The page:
|Birthplace:||Washington, DC, USA|
|Occupation:||US naval officer|
|Managed by:||Michael Reid Delahunt, art teacher & lexicographer|
George's Top Matches
About George Mifflin Bache, Jr.
George Mifflin Bache was born in Washington, D.C. on November 12, 1840, the son of George Mifflin Bache [Sr.], a lieutenant in the Navy, and Eliza (Patterson) Bache, daughter of Commodore Daniel Todd Patterson. Benjamin Franklin was his great-great-grandfather. Bache was also related to Alexander James Dallas, Secretary of the Treasury under President James Madison, and George Mifflin Dallas, Vice President of the United States from 1845 to 1849. Among his uncles were Alexander Dallas Bache, who became superintendent of the U.S. Coast Survey in 1843, and naval officer David Dixon Porter, son of Commodore David Porter.
In 1846, the elder Bache was swept overboard during a gale while in command of the U.S.S. Washington (brig), engaged on duty with the Coast Survey. Despite his father 's tragic death at sea, George Mifflin Bache embarked upon a naval career. Undoubtedly, both his father's and mother's connections aided him in his choice of vocation. He served as captain's clerk aboard the U.S.S. Saratoga (sloop-of-war) from August 1855 to May 1857. The same month he left the Saratoga, he was appointed Acting Master's Mate of the Coast Survey schooner Nautilus, under the command of Lieutenant Richard Wainwright, an uncle by marriage. In November 1857, he entered the U.S. Naval Academy, graduating on June 1, 1861.
George Mifflin Bache had a distinguished career during the Civil War. He received his lieutenant's commission in July 1862 and in November took command of the U.S.S. Cincinnati (sternwheel casemate gunboat). That vessel was invovled in the operations against Vicksburg, Mississippi in 1863 and was sunk during an engagement with Confederate batteries defending the approaches to the city. The Secretary of the Navy wrote a letter to Bache commending him and the Cincinnati's surviving officers and crew for their bravery in action. Bache subsequently took command of the U.S.S. Lexington (sidewheel gunboat) and in late 1864 assumed the duties of executive officer aboard the U.S.S. Powhatan (steam sloop-of-war) in the North Atlantic Squadron. That ship was involved in the attacks on Fort Fisher, North Carolina. Bache was wounded in the shoulder while taking part in the land assault on that post.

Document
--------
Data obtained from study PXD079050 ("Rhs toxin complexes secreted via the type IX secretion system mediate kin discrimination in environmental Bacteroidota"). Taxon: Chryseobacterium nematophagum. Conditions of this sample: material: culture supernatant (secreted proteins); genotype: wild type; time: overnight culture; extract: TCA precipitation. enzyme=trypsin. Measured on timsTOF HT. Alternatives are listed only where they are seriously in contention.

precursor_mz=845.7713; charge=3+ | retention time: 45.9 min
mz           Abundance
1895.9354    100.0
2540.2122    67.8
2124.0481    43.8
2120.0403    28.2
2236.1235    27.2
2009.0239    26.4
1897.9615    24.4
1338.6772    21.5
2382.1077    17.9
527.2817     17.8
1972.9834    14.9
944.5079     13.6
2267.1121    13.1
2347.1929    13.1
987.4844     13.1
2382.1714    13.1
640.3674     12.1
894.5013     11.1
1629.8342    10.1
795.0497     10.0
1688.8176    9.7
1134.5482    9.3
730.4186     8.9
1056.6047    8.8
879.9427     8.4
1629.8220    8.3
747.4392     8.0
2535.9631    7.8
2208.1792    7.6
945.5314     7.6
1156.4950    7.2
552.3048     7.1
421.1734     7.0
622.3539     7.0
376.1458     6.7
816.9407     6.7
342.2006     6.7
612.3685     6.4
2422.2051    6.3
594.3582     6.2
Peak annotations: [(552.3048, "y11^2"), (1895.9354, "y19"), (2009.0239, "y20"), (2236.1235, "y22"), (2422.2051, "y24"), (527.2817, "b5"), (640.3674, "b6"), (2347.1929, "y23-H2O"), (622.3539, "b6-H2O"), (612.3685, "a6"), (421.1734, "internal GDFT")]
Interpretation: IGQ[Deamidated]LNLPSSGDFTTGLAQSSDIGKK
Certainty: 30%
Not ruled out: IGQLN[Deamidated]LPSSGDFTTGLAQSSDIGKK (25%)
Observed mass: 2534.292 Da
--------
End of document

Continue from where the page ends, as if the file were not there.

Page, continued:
On July 25, 1866, Bache was commissioned a lieutenant commander. He served as the executive officer of the U.S.S. Sacramento (steam sloop-of-war) from September 1866 until June 1867, when the vessel ran aground on reefs at the mouth of the Godavary River on the east coast of India. All hands survived, but the ship was lost. A Navy General Court Martial held in New York in January 1868 suspended Bache and Captain Napoleon Collins. On March 11, 1869, Navy Department General Order No. 102 revoked the sentence of the court martial and restored Bache's pay.
From 1869 to 1872, Bache served aboard the U.S.S. Juniata (steam sloop-of-war) during that vessel's cruise in European waters. His final post was at the Washington Navy Yard. Bache retired with the rank of commander in 1875. He died on February 11, 1896, and was buried in Oak Hill Cemetery in Washington, D.C. He was survived by his wife, the former Harriet DuBois of Hallstead, Pennsylvania, and three daughters.
The destroyer Bache (DD-470), commissioned on November 14, 1942, was named for Commander George Mifflin Bache.
Source: Downloaded Jan. 1, 2011, from http://www.usna.edu/Library/SpecialCollections/findingaids/bache.html